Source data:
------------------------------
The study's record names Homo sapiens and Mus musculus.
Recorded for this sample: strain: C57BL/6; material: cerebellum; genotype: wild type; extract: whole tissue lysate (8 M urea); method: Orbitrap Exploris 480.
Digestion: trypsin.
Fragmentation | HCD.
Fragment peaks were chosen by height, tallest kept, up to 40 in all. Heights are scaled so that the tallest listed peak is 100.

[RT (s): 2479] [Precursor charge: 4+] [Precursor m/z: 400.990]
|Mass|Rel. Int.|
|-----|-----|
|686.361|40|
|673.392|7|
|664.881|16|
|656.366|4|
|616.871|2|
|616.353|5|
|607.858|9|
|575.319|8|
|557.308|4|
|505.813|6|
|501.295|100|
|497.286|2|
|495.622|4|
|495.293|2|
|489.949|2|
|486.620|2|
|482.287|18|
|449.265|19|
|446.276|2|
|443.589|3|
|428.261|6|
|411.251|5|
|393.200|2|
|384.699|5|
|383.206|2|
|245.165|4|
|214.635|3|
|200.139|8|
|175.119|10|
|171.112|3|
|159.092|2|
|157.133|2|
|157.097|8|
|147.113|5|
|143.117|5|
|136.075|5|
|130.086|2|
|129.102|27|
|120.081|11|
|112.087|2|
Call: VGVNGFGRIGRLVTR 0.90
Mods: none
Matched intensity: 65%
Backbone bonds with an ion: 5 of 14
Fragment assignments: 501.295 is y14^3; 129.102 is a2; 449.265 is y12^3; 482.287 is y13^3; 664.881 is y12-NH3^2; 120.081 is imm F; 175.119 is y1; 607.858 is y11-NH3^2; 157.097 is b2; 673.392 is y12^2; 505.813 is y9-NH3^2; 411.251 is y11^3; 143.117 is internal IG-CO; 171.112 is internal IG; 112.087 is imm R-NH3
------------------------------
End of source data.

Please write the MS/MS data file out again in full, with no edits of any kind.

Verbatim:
The study's record names Homo sapiens and Mus musculus.
Recorded for this sample: strain: C57BL/6; material: cerebellum; genotype: wild type; extract: whole tissue lysate (8 M urea); method: Orbitrap Exploris 480.
Digestion: trypsin.
Fragmentation | HCD.
Fragment peaks were chosen by height, tallest kept, up to 40 in all. Heights are scaled so that the tallest listed peak is 100.

[RT (s): 2479] [Precursor charge: 4+] [Precursor m/z: 400.990]
|Mass|Rel. Int.|
|-----|-----|
|686.361|40|
|673.392|7|
|664.881|16|
|656.366|4|
|616.871|2|
|616.353|5|
|607.858|9|
|575.319|8|
|557.308|4|
|505.813|6|
|501.295|100|
|497.286|2|
|495.622|4|
|495.293|2|
|489.949|2|
|486.620|2|
|482.287|18|
|449.265|19|
|446.276|2|
|443.589|3|
|428.261|6|
|411.251|5|
|393.200|2|
|384.699|5|
|383.206|2|
|245.165|4|
|214.635|3|
|200.139|8|
|175.119|10|
|171.112|3|
|159.092|2|
|157.133|2|
|157.097|8|
|147.113|5|
|143.117|5|
|136.075|5|
|130.086|2|
|129.102|27|
|120.081|11|
|112.087|2|
Call: VGVNGFGRIGRLVTR 0.90
Mods: none
Matched intensity: 65%
Backbone bonds with an ion: 5 of 14
Fragment assignments: 501.295 is y14^3; 129.102 is a2; 449.265 is y12^3; 482.287 is y13^3; 664.881 is y12-NH3^2; 120.081 is imm F; 175.119 is y1; 607.858 is y11-NH3^2; 157.097 is b2; 673.392 is y12^2; 505.813 is y9-NH3^2; 411.251 is y11^3; 143.117 is internal IG-CO; 171.112 is internal IG; 112.087 is imm R-NH3